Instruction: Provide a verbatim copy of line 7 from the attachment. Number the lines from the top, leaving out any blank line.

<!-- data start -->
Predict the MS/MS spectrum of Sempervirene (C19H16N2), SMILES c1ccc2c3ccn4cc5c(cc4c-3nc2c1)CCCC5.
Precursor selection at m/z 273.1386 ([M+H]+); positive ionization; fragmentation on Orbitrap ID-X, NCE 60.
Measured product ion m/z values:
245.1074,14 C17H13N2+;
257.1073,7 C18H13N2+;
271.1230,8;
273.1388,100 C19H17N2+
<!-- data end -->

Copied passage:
273.1388,100 C19H17N2+